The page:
There are many literary works that contain villains who play an essential role in the development of the work as a whole. However, I believe that the ultimate villain of this kind is Iago in Shakespeare’s play, Othello. Through manipulation and scheming, he beguiles the other characters of the novel. In the analysis of Iago’s character, we find that the true motive for his villainous acts is simply jealousy. Throughout the course of the novel, we are confronted with some of the motives for Iago’s jealousy. He believes that Othello has been having an affair with Emilia.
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He also despises Cassio because of the promotion he received. One of the means Iago uses to carry out his plan is the use the other characters. Emilia’s part in his plot is to steal Desdemona’s handkerchief, but she is not aware that she plays such an essential role. Desdemona is also an unwilling and unknowing accomplice in Iago’s plan. Her only role is to play on Othello’s tragic flaw, jealousy. The greatest use of another character is Iago’s usage of Roderigo to finance the enforcement of his plan and to do the “dirty work. ” This is probably the most unscrupulous component of his plan.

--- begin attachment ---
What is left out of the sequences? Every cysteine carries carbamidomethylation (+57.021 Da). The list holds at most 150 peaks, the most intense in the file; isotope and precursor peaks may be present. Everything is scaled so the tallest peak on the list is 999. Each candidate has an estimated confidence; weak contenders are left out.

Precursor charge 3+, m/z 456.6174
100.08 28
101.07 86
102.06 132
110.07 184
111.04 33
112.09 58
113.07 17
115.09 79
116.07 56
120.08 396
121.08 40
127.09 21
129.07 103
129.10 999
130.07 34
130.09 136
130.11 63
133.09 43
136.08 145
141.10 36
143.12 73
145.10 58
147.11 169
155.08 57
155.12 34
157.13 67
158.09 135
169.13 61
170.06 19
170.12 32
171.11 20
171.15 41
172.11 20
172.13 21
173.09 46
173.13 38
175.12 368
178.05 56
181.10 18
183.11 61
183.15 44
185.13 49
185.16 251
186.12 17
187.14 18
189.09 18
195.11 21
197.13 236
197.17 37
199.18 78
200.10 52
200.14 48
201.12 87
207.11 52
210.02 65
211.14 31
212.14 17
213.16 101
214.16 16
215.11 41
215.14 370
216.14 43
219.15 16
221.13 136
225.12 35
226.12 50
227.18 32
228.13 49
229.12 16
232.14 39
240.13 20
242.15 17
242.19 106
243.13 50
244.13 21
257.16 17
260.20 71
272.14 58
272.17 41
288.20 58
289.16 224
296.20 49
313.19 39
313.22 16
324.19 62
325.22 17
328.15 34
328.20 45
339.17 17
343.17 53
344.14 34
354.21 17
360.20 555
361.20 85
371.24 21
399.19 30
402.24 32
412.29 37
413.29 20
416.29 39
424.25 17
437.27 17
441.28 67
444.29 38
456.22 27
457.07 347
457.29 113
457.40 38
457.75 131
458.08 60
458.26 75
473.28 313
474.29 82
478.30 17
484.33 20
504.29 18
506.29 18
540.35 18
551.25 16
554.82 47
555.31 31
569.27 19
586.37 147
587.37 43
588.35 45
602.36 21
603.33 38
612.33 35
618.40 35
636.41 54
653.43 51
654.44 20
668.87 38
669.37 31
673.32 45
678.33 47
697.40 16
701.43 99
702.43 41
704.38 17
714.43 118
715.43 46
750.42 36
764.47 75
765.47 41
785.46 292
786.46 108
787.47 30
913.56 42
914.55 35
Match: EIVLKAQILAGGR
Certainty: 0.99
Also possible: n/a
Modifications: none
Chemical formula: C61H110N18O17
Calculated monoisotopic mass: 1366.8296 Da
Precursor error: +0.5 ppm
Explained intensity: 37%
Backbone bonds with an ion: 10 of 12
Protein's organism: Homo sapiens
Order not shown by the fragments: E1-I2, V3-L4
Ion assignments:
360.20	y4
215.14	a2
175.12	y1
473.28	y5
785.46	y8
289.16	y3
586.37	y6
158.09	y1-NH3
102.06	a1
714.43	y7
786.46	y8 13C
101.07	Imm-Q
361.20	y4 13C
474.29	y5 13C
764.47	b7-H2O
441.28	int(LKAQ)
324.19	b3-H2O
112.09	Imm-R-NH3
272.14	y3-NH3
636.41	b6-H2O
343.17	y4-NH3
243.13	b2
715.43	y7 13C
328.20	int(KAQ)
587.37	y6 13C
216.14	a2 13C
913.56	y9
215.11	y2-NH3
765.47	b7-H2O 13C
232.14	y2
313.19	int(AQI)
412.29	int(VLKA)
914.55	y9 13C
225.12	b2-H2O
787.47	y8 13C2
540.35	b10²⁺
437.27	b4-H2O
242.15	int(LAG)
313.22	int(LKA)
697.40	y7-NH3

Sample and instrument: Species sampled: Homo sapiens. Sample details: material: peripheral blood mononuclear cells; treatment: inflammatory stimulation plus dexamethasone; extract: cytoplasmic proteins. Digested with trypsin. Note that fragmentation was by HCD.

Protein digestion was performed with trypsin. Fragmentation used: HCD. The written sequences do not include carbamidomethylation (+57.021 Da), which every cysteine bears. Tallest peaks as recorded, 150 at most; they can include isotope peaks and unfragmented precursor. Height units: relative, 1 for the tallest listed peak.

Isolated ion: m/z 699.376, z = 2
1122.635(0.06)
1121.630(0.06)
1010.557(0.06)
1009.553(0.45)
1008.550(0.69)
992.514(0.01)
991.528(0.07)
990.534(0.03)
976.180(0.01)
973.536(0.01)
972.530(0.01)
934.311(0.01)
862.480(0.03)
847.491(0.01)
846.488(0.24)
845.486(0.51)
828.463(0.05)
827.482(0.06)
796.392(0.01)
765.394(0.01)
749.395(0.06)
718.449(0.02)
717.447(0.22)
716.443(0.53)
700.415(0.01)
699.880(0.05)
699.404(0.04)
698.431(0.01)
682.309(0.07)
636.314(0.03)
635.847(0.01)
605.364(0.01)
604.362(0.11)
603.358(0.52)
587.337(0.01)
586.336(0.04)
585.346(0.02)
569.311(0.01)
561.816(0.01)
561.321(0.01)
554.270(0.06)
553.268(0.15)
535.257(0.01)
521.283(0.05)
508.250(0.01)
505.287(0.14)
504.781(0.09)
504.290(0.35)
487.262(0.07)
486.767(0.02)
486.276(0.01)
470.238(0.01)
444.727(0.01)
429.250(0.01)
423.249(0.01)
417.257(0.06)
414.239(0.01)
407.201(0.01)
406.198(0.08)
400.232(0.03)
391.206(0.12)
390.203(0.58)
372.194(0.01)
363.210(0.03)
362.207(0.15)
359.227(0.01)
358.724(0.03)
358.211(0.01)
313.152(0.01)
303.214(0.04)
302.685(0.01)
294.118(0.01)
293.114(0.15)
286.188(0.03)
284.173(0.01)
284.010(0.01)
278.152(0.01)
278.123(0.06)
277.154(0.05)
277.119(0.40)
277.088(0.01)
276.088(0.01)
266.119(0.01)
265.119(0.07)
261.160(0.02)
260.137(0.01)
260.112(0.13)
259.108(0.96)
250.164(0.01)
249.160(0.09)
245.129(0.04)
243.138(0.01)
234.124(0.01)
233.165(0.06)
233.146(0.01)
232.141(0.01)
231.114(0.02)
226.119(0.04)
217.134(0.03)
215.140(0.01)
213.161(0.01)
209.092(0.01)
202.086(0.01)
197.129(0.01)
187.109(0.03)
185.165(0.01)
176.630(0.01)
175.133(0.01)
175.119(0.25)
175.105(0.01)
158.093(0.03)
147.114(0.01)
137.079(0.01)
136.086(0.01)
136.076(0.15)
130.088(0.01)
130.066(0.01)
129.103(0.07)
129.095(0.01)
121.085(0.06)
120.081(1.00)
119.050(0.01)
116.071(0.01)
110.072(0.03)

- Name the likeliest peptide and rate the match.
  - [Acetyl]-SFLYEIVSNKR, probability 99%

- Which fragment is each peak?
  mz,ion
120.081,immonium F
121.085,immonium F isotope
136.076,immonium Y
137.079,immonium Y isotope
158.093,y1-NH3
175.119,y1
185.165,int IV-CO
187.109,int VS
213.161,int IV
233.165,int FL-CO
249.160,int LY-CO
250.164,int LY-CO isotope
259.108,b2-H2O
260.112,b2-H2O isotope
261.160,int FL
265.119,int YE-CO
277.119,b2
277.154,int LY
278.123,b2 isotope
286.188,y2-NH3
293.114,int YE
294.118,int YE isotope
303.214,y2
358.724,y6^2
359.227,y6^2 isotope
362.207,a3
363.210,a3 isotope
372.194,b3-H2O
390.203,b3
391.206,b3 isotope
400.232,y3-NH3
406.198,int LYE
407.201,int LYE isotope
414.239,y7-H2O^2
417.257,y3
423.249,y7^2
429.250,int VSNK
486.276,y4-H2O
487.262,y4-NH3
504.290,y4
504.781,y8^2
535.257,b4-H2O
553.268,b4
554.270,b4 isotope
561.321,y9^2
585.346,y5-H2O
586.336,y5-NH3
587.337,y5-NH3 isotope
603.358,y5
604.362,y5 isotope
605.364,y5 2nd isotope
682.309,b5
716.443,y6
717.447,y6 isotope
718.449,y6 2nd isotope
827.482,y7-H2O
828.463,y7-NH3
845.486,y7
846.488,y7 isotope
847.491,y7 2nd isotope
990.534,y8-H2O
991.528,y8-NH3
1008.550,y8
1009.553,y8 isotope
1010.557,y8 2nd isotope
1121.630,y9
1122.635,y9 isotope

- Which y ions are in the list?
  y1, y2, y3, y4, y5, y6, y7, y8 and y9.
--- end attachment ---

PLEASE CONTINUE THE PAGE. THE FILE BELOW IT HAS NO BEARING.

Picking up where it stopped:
It produces sympathy for the other characters because they are oblivious to Iago’s actions and the part they play in the scheme of things. At the same time, it produces a feeling of repugnance toward Iago for his scheming and calculating ways. As we become more familiar with Iago’s character, his motives become more apparent. Once we learn of Cassio’s promotion, Iago’s jealousy and his resentfulness toward Cassio become unmistakable. At the beginning, the motive for Iago’s focus on Othello is vague, but later we learn of Iago’s belief that Othello has had an affair with Emilia.
However, it is the belief of some that Iago had no true motive. The reason behind the entire plot was that he was plain evil. As a result of Iago’s role in the play, the entire meaning is changed. Were it not for Iago’s evil actions, the feeling of tragedy and loss that results from the death of his nave and unknowing accomplices would not have had such an effect on the reader. Had their deaths not been at the hand of such a despicable character, the outcome would not have been severe enough for the tragedy to be as melancholy as it turned out to be.